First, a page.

Spatial Diffusion of Innovation

New products, services and technologies typically stem from an original location and diffuse to other places in case they are successful. We study how innovation spreads across space and through social networks.

Related Publications

How is online social media activity structured in the geographical space? Recent studies have shown that in spite of earlier visions about the “death of distance”, physical proximity is still a major factor in social tie formation and maintenance in virtual social networks. Yet, it is unclear, what are the characteristics of the distance dependence in online social networks. In order to explore this issue the complete network of the former major Hungarian online social network is analyzed. We find that the distance dependence is weaker for the online social network ties than what was found earlier for phone communication networks. For a further analysis we introduced a coarser granularity: We identified the settlements with the nodes of a network and assigned two kinds of weights to the links between them. When the weights are proportional to the number of contacts we observed weakly formed, but spatially based modules resemble to the borders of macro-regions, the highest level of regional administration in the country. If the weights are defined relative to an uncorrelated null model, the next level of administrative regions, counties are reflected.

Online social networks (OSN) are major platforms of ICT‐enabled communication, supporting place‐independent social life. However, recent findings suggest that the geographical location of users strongly affects network topology. Therefore, OSNs may be simultaneously related to locations and also unlocked from offline geographies. Our paper addresses this dual‐faced phenomenon, analysing the location‐specific effect on OSN diffusion and OSN usage. Findings on iWiW (International Who Is Who), the leading OSN in Hungary in the 2000s with more than 4 million users, suggest that the rate of users (proxy for OSN diffusion) is positively associated with the geographical proximity of Budapest, the foremost urban centre in the country. On the contrary, the average number of connections (proxy for OSN usage) is independent of the geographical proximity of the capital, and it is even higher in peripheral regions when controlling for other offline factors.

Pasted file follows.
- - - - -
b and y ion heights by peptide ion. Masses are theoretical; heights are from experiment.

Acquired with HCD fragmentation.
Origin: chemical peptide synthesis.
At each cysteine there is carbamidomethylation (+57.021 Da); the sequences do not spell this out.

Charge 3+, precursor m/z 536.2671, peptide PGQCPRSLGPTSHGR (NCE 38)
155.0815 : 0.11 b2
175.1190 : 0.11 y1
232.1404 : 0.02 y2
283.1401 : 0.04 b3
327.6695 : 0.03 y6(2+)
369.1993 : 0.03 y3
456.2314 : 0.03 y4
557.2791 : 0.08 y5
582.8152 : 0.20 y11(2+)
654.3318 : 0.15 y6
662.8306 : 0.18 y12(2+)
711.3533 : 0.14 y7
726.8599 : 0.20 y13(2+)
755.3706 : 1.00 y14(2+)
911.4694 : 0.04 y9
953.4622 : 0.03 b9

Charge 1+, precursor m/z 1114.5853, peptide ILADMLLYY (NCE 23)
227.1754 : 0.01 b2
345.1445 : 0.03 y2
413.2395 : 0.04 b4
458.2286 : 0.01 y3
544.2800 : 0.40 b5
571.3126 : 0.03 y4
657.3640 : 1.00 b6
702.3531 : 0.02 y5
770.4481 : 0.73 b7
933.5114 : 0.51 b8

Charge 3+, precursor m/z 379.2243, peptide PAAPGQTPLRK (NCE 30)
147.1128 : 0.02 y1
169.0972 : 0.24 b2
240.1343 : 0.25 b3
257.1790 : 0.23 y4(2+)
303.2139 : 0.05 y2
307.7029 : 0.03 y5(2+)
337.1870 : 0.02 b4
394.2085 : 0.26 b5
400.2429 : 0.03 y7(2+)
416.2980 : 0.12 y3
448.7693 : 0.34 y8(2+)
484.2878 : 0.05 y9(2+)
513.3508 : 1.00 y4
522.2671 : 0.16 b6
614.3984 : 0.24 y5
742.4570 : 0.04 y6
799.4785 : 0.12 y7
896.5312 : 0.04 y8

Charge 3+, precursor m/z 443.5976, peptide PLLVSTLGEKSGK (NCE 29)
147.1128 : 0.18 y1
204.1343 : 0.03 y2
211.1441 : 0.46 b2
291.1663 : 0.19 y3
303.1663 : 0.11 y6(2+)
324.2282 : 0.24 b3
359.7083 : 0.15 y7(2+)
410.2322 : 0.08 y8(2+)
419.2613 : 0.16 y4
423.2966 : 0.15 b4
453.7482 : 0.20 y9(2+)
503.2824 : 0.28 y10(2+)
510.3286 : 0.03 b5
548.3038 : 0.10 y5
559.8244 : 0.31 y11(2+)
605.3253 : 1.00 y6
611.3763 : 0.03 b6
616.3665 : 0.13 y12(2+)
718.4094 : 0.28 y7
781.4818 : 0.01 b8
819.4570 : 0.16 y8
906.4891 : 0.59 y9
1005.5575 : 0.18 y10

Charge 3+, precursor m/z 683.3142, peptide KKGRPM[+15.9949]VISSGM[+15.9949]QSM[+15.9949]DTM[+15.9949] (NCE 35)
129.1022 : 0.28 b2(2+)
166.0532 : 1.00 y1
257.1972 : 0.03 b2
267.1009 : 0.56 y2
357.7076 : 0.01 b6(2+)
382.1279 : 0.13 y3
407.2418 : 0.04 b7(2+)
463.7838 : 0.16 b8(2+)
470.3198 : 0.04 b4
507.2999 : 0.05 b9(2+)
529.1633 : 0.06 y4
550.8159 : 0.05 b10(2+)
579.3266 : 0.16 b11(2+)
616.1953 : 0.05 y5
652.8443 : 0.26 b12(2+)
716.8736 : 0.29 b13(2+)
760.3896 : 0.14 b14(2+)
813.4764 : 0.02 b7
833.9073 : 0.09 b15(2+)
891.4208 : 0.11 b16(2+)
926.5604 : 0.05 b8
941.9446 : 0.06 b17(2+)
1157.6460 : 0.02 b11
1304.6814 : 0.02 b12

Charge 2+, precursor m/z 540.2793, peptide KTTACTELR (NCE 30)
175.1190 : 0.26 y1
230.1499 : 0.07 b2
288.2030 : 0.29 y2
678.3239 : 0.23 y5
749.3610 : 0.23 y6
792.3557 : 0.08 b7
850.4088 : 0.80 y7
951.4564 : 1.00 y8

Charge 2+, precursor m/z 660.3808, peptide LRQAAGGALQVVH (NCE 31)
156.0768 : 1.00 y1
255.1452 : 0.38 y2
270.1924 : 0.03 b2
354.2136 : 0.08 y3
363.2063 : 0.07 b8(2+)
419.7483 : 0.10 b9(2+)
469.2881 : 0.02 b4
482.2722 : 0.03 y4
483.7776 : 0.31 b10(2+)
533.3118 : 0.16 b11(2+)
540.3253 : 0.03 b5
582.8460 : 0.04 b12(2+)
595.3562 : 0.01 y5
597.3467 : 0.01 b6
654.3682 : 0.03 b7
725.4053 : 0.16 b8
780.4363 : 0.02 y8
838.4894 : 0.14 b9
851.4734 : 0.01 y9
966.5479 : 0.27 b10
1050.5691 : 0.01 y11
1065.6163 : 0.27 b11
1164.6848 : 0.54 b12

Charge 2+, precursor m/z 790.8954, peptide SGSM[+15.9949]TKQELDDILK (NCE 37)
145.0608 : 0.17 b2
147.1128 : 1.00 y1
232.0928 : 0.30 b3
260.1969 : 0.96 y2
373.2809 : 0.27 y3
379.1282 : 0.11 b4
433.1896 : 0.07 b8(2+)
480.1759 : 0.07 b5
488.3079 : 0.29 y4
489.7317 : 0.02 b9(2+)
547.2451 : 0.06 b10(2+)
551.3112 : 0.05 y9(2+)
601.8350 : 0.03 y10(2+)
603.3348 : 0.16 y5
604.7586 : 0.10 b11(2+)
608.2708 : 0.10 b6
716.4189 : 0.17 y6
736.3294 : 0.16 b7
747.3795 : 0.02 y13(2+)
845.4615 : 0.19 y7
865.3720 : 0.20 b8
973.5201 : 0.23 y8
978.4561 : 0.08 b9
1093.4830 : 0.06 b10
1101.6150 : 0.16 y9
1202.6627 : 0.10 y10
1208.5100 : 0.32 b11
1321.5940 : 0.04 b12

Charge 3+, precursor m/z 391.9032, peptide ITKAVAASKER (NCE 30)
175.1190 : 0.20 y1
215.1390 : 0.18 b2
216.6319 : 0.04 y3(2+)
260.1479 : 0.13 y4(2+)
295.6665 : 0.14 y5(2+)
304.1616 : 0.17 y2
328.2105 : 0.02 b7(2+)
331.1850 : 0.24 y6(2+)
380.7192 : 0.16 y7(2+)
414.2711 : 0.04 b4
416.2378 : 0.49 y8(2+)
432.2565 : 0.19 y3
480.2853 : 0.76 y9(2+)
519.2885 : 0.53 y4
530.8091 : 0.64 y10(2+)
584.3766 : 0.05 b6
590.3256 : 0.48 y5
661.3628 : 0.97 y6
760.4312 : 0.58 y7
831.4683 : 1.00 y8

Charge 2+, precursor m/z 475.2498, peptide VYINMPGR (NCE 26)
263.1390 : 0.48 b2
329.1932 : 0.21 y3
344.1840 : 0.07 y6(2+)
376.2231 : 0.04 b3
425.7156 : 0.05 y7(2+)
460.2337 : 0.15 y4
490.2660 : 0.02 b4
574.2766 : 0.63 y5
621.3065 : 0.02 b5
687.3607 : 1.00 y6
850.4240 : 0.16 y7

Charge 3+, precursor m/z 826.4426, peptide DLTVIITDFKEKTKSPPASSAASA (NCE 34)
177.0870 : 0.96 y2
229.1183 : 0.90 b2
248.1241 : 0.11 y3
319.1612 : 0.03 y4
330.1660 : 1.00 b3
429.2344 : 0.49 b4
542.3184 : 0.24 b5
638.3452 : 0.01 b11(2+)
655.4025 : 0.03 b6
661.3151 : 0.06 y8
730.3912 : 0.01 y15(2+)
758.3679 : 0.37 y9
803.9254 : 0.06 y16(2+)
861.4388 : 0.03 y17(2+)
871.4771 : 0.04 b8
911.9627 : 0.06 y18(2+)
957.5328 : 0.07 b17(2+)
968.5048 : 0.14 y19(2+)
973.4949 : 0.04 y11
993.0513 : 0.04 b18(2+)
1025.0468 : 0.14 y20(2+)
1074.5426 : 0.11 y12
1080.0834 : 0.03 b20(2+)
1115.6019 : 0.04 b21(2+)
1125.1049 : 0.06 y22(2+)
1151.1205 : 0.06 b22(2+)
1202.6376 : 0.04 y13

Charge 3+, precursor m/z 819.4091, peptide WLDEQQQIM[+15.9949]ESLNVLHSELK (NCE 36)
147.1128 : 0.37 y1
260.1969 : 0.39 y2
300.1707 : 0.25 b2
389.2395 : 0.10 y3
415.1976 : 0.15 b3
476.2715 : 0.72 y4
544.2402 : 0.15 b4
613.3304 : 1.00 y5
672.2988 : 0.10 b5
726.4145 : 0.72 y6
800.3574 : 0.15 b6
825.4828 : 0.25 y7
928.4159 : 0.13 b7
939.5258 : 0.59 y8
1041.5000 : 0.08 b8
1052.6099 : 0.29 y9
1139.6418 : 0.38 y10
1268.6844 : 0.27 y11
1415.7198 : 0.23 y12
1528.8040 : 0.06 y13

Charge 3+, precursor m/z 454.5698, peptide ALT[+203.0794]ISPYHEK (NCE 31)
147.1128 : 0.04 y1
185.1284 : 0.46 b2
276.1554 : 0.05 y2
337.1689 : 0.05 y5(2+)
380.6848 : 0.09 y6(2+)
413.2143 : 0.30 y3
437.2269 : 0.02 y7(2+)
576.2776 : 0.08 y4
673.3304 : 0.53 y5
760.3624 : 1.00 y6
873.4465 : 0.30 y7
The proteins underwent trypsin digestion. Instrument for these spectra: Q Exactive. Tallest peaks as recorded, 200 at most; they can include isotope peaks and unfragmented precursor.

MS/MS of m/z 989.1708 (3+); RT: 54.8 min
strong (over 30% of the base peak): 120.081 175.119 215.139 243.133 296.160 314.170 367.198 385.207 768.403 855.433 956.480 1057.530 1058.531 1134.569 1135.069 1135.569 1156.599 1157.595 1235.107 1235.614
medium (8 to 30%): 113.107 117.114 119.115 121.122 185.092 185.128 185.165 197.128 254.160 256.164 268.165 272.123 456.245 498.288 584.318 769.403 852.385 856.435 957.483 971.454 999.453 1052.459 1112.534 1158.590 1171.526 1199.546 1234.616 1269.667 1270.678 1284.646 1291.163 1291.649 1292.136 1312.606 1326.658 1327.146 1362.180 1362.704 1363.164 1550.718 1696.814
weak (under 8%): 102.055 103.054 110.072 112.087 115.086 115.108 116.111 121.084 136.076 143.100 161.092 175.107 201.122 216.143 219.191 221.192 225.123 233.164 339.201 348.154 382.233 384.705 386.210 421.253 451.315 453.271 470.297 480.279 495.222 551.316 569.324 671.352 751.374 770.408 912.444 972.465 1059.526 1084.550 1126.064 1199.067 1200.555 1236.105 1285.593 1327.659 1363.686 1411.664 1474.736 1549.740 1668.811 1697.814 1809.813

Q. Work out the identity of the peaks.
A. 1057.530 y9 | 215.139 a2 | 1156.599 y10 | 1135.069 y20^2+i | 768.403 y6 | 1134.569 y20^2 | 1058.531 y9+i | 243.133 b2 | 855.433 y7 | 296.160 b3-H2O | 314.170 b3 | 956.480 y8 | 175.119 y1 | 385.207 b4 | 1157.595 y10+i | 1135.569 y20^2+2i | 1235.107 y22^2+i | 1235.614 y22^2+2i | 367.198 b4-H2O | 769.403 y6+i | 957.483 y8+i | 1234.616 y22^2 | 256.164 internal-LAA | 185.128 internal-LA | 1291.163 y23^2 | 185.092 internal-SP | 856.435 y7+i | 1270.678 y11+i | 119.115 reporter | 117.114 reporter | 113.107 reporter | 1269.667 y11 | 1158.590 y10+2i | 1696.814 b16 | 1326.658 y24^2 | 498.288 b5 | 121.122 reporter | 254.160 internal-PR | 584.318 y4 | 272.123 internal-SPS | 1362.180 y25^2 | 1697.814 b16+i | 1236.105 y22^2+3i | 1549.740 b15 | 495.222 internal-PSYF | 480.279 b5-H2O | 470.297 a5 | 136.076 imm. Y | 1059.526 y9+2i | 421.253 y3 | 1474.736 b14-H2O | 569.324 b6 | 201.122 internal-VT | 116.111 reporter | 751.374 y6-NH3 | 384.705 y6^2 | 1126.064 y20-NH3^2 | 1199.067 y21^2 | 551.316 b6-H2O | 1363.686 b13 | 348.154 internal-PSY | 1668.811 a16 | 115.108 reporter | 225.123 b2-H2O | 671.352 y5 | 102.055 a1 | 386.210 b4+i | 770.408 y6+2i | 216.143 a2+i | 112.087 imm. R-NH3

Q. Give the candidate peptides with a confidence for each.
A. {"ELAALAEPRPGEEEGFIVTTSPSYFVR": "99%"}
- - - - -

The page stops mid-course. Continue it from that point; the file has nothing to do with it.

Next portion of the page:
The urban–rural divide is increasing in modern societies calling for geographical extensions of social influence modelling. Improved understanding of innovation diffusion across locations and through social connections can provide us with new insights into the spread of information, technological progress and economic development. In this work, we analyze the spatial adoption dynamics of iWiW, an Online Social Network (OSN) in Hungary and uncover empirical features about the spatial adoption in social networks. During its entire life cycle from 2002 to 2012, iWiW reached up to 300 million friendship ties of 3 million users. We find that the number of adopters as a function of town population follows a scaling law that reveals a strongly concentrated early adoption in large towns and a less concentrated late adoption. We also discover a strengthening distance decay of spread over the life-cycle indicating high fraction of distant diffusion in early stages but the dominance of local diffusion in late stages. The spreading process is modelled within the Bass diffusion framework that enables us to compare the differential equation version with an agent-based version of the model run on the empirical network. Although both model versions can capture the macro trend of adoption, they have limited capacity to describe the observed trends of urban scaling and distance decay. We find, however that incorporating adoption thresholds, defined by the fraction of social connections that adopt a technology before the individual adopts, improves the network model fit to the urban scaling of early adopters. Controlling for the threshold distribution enables us to eliminate the bias induced by local network structure on predicting local adoption peaks. Finally, we show that geographical features such as distance from the innovation origin and town size influence prediction of adoption peak at local scales in all model specifications.